DETROIT (WWJ) — Exercise is known to improve the ability of tissues to respond to insulin and reduce the risk for developing type 2 diabetes, but the mechanisms that cause those health benefits are not yet clear.
A Wayne State University researcher is seeking answers by studying the effects of exercise on a process that plays a critical role in insulin signaling within muscle. The ultimate result may be agents that prevent early insulin resistance from progressing into diabetes.
Zhengping Yi, associate professor of pharmaceutical sciences in the Eugene Applebaum College of Pharmacy and Health Sciences and director of its Proteomics Research Laboratory, has received a three-year grant from the American Diabetes Association for a project titled “Effect of Exercise on Human Skeletal Muscle Tyrosine Phosphoproteome.” The award is $180,000 for the first year and up to $200,000 per year for the next two years.
Muscles require energy to help people move, and sugar taken up from circulating blood is a very important source of that energy. After a meal, blood sugar increases, and the pancreas secretes insulin, which triggers cells — mainly those of skeletal muscle — to absorb the sugar. In obese adults, muscle cells commonly do not respond well to insulin, resulting in a condition called skeletal muscle insulin resistance, a main cause of type 2 diabetes.
Yi’s project focuses on the possibility that exercise induces specific, yet undiscovered, cellular events within skeletal muscle that can allow insulin to work more effectively to help take up blood sugar. Specifically, he is exploring how exercise affects the process of adding or removing a phosphate-group (i.e., phosphorus and four oxygen molecules) to or from different proteins at specific locations on those proteins.
Such “phosphorylation” or “de-phosphorylation” events provide important signals for many cellular processes, including muscle cell uptake of sugar in response to insulin. For example, several reduced protein tyrosine phosphorylation (pTyr) events are known to occur in the skeletal muscle of insulin-resistant individuals — it serves as an early warning sign of the potential for developing type 2 diabetes.
Proteomics, Yi’s field of expertise, is relatively new and capable of determining hundreds of proteins and their phosphorylation events simultaneously. As a result, he said, proteomics can provide a global picture of pTyr events under various conditions.
Yi’s project is the first to examine exercise’s effects on a set of proteins known as the tyrosine phosphoproteome in the skeletal muscle of humans. Using a technique called high-performance liquid chromatography nanospray-tandem mass spectrometry, he will test his hypothesis that exercise improves insulin sensitivity by increasing novel pTyr events within skeletal muscle.
The overall goal, Yi said, is to identify the molecular mechanisms responsible for the improved insulin action commonly found after exercise, and to provide novel targets for prevention and treatment of type 2 diabetes. He believes pTyr, while not the only such mechanism, plays a major role in insulin signaling in skeletal muscle cells.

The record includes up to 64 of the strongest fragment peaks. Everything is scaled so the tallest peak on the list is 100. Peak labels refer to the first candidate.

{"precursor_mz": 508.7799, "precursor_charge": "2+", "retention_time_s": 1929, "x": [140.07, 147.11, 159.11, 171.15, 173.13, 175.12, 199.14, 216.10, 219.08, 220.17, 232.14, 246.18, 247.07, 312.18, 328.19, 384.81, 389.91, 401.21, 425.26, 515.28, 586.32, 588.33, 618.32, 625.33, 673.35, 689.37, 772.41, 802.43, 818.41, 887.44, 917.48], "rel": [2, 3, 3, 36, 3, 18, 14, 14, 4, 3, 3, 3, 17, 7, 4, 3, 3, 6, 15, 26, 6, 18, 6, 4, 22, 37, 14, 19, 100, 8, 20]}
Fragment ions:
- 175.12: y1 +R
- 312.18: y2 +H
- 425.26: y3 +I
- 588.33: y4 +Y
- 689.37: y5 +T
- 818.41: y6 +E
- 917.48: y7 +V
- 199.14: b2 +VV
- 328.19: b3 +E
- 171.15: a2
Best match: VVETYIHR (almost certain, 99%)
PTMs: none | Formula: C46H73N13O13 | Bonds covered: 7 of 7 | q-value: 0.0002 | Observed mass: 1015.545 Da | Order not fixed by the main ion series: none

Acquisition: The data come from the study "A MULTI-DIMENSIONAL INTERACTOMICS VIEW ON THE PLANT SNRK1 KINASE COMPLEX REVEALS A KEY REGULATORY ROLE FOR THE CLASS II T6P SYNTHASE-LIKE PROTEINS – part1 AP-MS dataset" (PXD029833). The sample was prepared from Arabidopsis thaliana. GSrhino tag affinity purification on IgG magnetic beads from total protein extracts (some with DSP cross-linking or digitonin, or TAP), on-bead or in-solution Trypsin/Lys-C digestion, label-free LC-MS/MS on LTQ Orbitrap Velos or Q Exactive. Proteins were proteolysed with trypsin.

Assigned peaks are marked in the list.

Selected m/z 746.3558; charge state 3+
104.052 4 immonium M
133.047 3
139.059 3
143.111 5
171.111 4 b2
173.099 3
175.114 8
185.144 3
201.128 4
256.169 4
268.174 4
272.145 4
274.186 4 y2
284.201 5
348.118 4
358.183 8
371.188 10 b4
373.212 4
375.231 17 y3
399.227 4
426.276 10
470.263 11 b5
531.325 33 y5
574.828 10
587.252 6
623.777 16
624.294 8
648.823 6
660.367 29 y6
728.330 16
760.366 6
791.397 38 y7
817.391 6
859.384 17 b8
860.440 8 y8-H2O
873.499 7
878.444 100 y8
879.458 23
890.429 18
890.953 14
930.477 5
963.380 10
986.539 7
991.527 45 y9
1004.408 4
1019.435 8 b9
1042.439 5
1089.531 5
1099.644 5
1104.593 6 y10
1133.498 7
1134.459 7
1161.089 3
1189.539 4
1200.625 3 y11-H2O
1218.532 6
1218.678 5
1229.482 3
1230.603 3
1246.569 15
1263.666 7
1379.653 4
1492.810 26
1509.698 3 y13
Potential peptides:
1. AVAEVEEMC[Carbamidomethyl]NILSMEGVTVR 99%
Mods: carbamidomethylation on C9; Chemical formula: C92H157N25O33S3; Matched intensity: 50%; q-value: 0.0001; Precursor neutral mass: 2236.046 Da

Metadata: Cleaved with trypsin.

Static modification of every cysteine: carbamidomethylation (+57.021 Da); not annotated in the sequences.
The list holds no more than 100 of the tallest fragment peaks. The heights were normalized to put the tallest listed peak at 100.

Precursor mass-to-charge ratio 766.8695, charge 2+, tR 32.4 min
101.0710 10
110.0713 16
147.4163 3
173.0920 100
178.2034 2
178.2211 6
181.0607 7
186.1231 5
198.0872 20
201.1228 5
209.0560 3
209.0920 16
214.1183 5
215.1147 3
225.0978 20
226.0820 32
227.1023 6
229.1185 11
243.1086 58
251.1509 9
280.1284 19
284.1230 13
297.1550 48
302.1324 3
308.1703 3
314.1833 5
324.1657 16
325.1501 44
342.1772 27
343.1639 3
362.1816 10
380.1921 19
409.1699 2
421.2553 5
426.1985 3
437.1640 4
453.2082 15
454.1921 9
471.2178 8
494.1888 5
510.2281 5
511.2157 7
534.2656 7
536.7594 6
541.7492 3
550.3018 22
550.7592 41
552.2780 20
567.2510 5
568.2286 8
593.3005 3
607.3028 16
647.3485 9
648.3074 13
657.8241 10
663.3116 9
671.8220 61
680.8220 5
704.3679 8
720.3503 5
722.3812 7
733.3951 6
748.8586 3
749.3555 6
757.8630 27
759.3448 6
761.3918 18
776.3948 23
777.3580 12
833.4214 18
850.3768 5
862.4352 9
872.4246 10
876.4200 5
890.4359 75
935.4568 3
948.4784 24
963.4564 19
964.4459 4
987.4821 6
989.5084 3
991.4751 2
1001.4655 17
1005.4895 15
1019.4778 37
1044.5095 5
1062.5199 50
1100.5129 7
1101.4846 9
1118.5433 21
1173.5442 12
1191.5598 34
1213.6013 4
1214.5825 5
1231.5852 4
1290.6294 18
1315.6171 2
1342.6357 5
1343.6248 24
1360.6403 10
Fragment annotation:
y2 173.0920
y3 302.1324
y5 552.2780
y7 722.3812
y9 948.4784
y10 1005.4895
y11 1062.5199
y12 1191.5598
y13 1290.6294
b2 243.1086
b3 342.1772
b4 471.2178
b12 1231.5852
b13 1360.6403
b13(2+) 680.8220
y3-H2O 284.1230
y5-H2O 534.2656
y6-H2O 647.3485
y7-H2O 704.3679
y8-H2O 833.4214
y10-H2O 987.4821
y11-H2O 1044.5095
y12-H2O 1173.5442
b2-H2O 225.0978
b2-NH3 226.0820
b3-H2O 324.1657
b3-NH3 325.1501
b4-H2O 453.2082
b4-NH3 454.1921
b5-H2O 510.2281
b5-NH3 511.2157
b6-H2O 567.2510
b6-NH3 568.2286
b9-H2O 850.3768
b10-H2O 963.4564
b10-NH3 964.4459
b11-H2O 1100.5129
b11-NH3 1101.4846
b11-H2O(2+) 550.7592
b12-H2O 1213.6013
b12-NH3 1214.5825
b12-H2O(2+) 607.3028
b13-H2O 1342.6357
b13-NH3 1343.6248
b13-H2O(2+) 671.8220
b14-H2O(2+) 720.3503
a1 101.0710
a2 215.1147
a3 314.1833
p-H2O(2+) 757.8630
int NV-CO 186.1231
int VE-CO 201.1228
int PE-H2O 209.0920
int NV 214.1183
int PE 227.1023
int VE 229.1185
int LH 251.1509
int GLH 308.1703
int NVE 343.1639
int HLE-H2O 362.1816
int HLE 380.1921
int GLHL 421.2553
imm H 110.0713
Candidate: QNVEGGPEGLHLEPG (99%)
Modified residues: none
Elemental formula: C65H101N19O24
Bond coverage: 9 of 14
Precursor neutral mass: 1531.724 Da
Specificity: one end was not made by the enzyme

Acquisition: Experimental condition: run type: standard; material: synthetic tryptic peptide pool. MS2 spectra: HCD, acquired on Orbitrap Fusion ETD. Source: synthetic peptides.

“If we can find a way to reverse the reduction of pTyr early enough, it may be possible to keep people from developing more severe levels of insulin resistance and type 2 diabetes,” Yi said.
Yi’s team, which includes University of Michigan researchers led by Jeffrey F. Horowitz, professor of movement science and director of the Substrate Metabolism Laboratory, will compare the tyrosine phosphoproteome of skeletal muscle from obese, sedentary, insulin-resistant and obese, physically active adults. Researchers will test whether insulin-stimulated pTyr is enhanced in the physically active adults compared to sedentary ones; they also will analyze other metabolic processes.
Using the same approaches, researchers will then examine the effects of a single session of mild-intensity exercise on changes in the tyrosine phosphoproteome in skeletal muscle from obese sedentary and physically active adults. Importantly, a single session of exercise is known to profoundly improve insulin resistance for several hours, even into the next day. Many researchers believe the transient improvement after each exercise session may be the main reason why exercise is associated with improved insulin resistance (i.e., the effects of each session may be more important than adaptations associated with months or even years of exercise training).
Yi’s findings may be used to optimize therapeutic and preventive treatment programs, and to design drugs targeted at improving metabolic health. To do that, additional research is needed to identify and develop drugs that can correct the abnormalities Yi and his team will discover in the skeletal muscle tyrosine phosphoproteome of insulin-resistant participants.
Such drugs would be especially useful for people who cannot exercise; they also can be combined with exercise to improve insulin sensitivity and prevent type 2 diabetes, as well as other metabolic diseases.
More at http://www.research.wayne.edu.